I’m sure everyone will agree that I just couldn’t spend a week in the city and not have me some New York pizza, thin-crusted, light on the toppings and coal-oven baked. While everyone in New York seems to have one single and absolute favorite pizzeria that he would take up arms for any day, we chose to remain safely out of the debate and simply went to the recommended pizza place that was most convenient for us, John’s of Bleecker Street. It was semi-late on a Sunday evening and when we got there the place was nice and quiet, with just a handful of customers and none of the usual line out front. We sat in a booth (our preferred choice when there is no bar to sit at) and ordered a large #44: cheese, tomato sauce, anchovies, sausage, onions and peppers. It quickly made its appearance in its tin platter, already cut in six huge pieces that we vultured upon with delight and, of course, our fingers. Yum.

Burgers @ the Shake Shack

A trip to the US could not, would not, be complete without a good burger ‘n fries. In my personal hall of fame, In-N-Out Burger has held the first place for a while and I still lay awake at night sometimes, wishing I could drive out to their Mountain View location off 101, be greeted by the impossibly cheerful staff, order from the menu because that’s the new cool, and watch the fresh potatoes go through the hand-operated slicer, wishing I had one of those, while I wait for the thin cardboard box that snugly holds my meal.

In-N-Out Burger is sadly a West Coast thing, but I had read and heard enough good things about The Shake Shack to be confident that it would deliver. The Shake Shack is a fast-food stand that opened about a year ago in a great setting beneath the trees of Madison Square Park, serving hot-dogs, burgers and ice-cream desserts. It has been much buzzed about and seems to benefit from a great popularity, hence the incredibly long lines during the mealtime rush hours. (But as someone recently joked to me: “New Yorkers love to stand in line. It doesn’t matter what it’s for — they see a line, they get in it and wait with the others.”) With that knowledge we tried to go at an odd hour, around 3pm on a Monday afternoon, and indeed the line was just long enough to give you time to decide what you wanted.

I ordered a Shack Burger (American cheese, tomato, lettuce and the special Shack sauce) and fries, while Maxence tried the same burger plus a Chicago Dog (all-beef dog, lettuce, tomato, peppers, pickles, onion, relish, cucumber, celery salt and mustard on a poppy seed bun). We took our platters out to a nice table in the half-shade, and dug in. Is it possible to just nibble on a burger? I think not. Something in the very nature of it brings out your inner lion. The sun was shining, the hot-dog was delicious, the crinkle-cut fries golden and crunchy, the meat in the burger extremely tasty and moist, and although In-N-Out still holds my heart for the buns (I like them a bit more toasted) and the slender fries, this definitely scratched the itch.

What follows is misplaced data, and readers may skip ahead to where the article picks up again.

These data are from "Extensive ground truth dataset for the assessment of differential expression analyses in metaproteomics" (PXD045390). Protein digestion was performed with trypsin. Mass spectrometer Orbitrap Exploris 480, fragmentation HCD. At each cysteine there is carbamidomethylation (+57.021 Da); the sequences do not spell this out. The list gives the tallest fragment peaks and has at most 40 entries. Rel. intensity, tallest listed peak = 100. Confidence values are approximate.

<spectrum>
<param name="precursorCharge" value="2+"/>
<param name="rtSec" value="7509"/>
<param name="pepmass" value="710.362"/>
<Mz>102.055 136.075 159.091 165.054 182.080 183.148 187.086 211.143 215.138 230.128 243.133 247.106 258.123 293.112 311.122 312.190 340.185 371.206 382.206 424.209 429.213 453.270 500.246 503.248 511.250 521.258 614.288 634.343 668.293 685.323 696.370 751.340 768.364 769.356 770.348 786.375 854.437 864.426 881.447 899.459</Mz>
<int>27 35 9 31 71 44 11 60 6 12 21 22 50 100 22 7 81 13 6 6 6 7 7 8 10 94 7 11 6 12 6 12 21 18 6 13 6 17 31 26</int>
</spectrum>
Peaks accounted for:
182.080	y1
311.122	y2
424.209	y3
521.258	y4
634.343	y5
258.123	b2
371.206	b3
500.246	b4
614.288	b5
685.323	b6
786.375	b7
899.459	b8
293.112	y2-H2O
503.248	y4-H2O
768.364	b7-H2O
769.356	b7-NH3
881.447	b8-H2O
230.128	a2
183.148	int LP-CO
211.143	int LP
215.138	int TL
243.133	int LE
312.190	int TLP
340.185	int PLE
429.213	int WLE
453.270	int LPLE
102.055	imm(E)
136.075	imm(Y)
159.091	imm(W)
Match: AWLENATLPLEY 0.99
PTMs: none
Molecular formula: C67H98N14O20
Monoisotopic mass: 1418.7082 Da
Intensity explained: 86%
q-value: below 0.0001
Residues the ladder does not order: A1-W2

500 6th Ave (Btwn 12th & 13th St)
(212) 462-2830

Eisenberg’s Sandwich Shop
174 5th Ave (Btwn 22nd & 23rd St)
(212) 675-5096

Kossar’s Bialys
367 Grand St (Btwn Norfolk & Essex St)
(212) 473-4810

John’s of Bleecker Street
278 Bleecker St (Btwn 6th Ave & 7th Ave)
(212) 243-1680

The Shake Shack
Madison Square Park (At 23rd St & Madison Ave)
(212) 889-6600

  • Harlan

    Re bagels.

    The history of bagels is really quite interesting. They first started being mass-marketed in the US in the 1970s, by Lenders, who figured out how to stuff them with so many preservatives that they could sit in refrigerators for weeks before going stale. (Otherwise, bagels stale in a couple of days.) Of course, they were chewy, tasteless, and gigantic. Historically, bagels were quite small, maybe half the amount of dough of what you probably got at Murray’s. As a result, the ratio of crust to insides was much different, and much better, according to many people. (As a baguette fan, I’m sure you understand this argument!) Sometime in the 80s, I think, bagels got “supersized”. Although good (if not great) bagels are now available throughout the US at local bakeries, they do tend to be ridiculously large. Oddly enough, they grew in New York too. In some bagel stores (such as the one that I go to to read the Sunday New York Times at), you can get “mini-bagels”, which are actually the size they used to be 20 years ago…

    Also, regarding flavors, “everything” is only about 15 or 20 years old, I think, and “cinnamon-raisin” is horrifying to traditionalists. The most traditional bagel would probably be a plain bagel, with cream cheese, and lox, which is a Jewish smoked salmon. Mmm, lox.

    And finally, a plug for the bagels I grew up on, a remarkably authentic bagel shop in Madison, WI, Bagels Forever, .

  • Christy

    I love, love, love your writing. (You must be sick of the adulation by now!)
    I think I spend hours of my day when I should be laundering or cleaning reading through the archives. But, my husband and daughter appreciate it – our dining has definitely become more inspired as of late!

  • I always enjoy your blog; the NYC essays have been particularly enjoyable, being a fascinating view of a city I love well.